Assessing the Costs of Using PCR in the Manufacture of Plastic Packaging & Products

Ocean pollution and depletion of natural resources have been tied to plastic use, with many major brands making commitments to utilize more recycled content. One avenue is utilizing post-consumer resin (PCR) in the production of new products. PCR is derived from consumer packaging that is processed into recycled plastics.

The Canadian government has set an aspirational target of incorporating 50% recycled content in plastic products, where applicable, by 2030. The Environment and Climate Change Canada (ECCC)  sought to understand the feasibility and the cost of incorporating PCR in certain plastic packaging applications. The ECCC is a department of the Canadian government responsible for coordinating environmental policies and programs, as well as informing the public about ensuring a clean, safe, and sustainable environment.

The ECCC retained RRS  to conduct research and build a model that quantifies the marginal cost of incorporating PCR in the manufacture of five plastic items, including four packaging formats and garbage bags.


RRS conducted interviews with companies that represented different plastic packaging formats and various conditions in which PCR is used in packaging in North America, including plastic reclaimers, packaging converters, and packaging manufacturers. RRS also conducted a literature search to supplement the information gained through the interview process. The team incorporated all the data gathered into a model that generated cost curves reflecting the marginal cost of incorporating PCR in the evaluated packaging applications.

Because the assessment was designed to reflect the marginal cost of using PCR in manufacturing, the model includes only the costs incurred during the conversion process – when the PCR is utilized to produce a product or packaging. It does not reflect the costs of reclaiming post-consumer plastics and producing PCR to the specification required by the converter or the cost of acquiring PCR feedstock.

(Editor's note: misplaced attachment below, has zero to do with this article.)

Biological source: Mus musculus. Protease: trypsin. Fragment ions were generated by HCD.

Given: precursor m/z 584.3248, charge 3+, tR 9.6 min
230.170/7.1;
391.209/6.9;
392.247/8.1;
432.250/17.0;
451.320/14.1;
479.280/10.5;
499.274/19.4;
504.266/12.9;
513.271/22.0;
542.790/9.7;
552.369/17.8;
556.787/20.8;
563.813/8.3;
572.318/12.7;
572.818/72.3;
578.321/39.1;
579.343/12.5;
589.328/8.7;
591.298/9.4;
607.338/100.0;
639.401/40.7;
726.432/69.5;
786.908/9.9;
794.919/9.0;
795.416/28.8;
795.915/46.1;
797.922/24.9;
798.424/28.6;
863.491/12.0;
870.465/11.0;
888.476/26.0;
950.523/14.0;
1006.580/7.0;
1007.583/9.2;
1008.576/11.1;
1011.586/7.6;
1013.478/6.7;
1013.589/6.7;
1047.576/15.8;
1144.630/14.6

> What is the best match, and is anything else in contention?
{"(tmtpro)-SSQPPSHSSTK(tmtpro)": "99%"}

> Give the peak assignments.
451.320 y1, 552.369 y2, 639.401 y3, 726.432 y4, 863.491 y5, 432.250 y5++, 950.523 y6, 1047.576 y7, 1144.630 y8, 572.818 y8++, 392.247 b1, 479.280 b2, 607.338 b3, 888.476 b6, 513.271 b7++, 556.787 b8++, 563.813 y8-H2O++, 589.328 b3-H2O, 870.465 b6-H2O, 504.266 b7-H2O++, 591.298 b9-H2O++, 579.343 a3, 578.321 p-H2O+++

The most significant costs related to incorporating PCR typically relate to front-end material handling and rejected products (loss rates). Converters also commonly reported increased costs related to testing and quality control, blending, screening, and in one example, upgrading a legacy extrusion line to a multi-layer line.

The research identified the following considerations related to the cost of incorporating PCR in different contexts:

  • End-use application
  • Food grade (or not)
  • Producing from 100% PCR
  • Product weight

The research also identified several methods converters use to improve quality and reduce production costs when using PCR:

  • Level of PCR content
  • Use of additives
  • Avoidance of blending PCR and virgin materials
  • Automated storage

The study found that while there are marginal costs to incorporating PCR in the production of plastic products and packaging, those costs are limited and do not appear to be the central factor in a company’s determination of whether or not to utilize PCR.

Interviews conducted during the study indicated that most of the additional cost in incorporating PCR is embedded in the cost of the PCR to the converter and is not incurred in the process of producing packaging. Since this project assumed that PCR is available at the same price as virgin plastic, that cost is not reflected in this analysis.

Furthermore, building a sufficient supply of PCR would likely reduce the incremental cost of incorporating PCR in the conversion process.

Please reach out to Bryce Hesterman, RRS consultant, for more information on this study.

Review the full report here: Cost of Using PCR